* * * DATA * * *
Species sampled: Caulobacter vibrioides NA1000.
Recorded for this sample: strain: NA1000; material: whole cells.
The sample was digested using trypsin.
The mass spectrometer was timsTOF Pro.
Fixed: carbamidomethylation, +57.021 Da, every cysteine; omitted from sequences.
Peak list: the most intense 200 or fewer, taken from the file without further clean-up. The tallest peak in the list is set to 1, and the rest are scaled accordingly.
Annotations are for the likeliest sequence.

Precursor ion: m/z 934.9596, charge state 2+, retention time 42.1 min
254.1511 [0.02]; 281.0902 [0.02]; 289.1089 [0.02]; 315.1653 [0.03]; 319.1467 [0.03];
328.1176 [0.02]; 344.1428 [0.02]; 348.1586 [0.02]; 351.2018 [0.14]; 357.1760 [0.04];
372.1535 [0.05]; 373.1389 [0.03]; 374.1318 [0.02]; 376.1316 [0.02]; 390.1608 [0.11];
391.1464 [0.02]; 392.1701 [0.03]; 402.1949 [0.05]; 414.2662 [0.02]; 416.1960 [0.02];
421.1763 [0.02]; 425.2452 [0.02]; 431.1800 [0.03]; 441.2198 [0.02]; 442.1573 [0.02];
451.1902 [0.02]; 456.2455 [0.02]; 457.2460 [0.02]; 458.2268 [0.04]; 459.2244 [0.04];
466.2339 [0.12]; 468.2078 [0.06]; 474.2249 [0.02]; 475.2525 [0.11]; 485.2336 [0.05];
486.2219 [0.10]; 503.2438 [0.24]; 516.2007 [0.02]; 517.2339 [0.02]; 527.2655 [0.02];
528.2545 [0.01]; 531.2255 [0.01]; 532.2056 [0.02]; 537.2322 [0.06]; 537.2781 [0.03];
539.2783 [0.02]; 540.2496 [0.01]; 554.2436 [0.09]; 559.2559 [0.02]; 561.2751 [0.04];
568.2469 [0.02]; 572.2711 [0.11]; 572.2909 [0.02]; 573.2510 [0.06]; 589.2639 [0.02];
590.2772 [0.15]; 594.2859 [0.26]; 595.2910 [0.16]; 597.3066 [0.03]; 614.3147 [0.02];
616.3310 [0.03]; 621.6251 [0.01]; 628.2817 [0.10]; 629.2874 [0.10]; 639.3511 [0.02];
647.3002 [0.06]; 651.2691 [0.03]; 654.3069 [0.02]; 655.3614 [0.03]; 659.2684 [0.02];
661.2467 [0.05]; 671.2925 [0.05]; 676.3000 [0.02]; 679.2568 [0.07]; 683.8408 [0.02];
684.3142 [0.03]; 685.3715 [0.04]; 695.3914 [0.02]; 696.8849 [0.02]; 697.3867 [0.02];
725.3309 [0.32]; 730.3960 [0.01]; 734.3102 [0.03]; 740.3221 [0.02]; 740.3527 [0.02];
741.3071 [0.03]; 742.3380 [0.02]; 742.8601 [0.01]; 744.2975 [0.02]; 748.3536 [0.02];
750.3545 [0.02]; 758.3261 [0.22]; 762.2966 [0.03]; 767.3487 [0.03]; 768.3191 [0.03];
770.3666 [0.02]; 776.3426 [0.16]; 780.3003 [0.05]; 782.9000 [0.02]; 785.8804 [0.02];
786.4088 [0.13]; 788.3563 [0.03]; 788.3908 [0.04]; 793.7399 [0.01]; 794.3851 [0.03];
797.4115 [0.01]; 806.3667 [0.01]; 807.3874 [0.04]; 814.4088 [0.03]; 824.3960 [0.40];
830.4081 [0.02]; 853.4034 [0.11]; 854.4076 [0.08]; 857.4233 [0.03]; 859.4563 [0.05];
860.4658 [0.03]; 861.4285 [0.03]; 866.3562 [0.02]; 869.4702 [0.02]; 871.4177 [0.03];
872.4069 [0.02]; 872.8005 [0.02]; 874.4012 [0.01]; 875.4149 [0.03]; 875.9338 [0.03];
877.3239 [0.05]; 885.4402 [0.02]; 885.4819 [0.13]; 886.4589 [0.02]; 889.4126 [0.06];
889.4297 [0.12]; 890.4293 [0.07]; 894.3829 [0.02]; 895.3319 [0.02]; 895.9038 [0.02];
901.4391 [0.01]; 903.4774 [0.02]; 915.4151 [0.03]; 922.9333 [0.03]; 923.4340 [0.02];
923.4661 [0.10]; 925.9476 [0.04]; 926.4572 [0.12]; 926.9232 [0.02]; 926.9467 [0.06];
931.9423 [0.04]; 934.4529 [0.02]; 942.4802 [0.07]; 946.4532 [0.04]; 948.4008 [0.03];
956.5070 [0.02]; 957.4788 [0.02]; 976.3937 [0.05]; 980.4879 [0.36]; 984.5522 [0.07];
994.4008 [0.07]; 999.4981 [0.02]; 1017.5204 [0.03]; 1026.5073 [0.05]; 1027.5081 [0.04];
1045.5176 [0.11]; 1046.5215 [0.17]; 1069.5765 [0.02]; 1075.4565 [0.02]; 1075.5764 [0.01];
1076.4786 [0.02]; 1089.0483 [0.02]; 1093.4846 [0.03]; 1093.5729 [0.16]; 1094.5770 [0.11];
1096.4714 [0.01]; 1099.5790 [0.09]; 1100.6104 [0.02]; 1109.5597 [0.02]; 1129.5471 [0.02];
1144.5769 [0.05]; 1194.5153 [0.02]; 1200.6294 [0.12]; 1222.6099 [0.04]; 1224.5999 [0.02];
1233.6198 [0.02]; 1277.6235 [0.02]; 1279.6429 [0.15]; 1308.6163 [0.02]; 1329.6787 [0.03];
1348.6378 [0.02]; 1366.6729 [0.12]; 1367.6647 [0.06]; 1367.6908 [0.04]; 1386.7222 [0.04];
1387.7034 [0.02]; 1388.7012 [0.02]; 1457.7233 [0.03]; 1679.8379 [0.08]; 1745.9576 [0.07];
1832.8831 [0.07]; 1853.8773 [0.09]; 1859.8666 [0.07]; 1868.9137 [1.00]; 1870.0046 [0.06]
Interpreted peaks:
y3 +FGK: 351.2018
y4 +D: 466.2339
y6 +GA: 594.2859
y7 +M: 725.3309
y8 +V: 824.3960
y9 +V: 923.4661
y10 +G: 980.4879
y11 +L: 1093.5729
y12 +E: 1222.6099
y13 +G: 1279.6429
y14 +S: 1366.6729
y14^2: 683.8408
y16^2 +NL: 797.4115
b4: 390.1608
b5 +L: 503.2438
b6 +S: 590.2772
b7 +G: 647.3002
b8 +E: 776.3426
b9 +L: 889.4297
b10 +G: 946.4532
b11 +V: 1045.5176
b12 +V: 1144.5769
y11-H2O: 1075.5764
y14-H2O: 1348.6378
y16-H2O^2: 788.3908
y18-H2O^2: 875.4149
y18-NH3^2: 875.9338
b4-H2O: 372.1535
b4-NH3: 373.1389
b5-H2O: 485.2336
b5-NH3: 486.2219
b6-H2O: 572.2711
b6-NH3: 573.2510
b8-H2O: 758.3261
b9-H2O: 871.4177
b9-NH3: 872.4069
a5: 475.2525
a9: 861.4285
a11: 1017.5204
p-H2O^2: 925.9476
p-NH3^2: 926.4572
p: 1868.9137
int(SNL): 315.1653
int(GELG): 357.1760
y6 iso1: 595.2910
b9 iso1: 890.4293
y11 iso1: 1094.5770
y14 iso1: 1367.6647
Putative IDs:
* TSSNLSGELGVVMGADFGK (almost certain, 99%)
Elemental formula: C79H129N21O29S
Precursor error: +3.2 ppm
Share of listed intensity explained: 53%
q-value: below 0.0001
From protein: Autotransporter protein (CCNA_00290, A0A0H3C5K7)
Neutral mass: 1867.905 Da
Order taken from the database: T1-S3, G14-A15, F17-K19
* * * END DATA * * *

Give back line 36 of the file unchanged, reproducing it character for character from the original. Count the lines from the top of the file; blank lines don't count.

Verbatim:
901.4391 [0.01]; 903.4774 [0.02]; 915.4151 [0.03]; 922.9333 [0.03]; 923.4340 [0.02];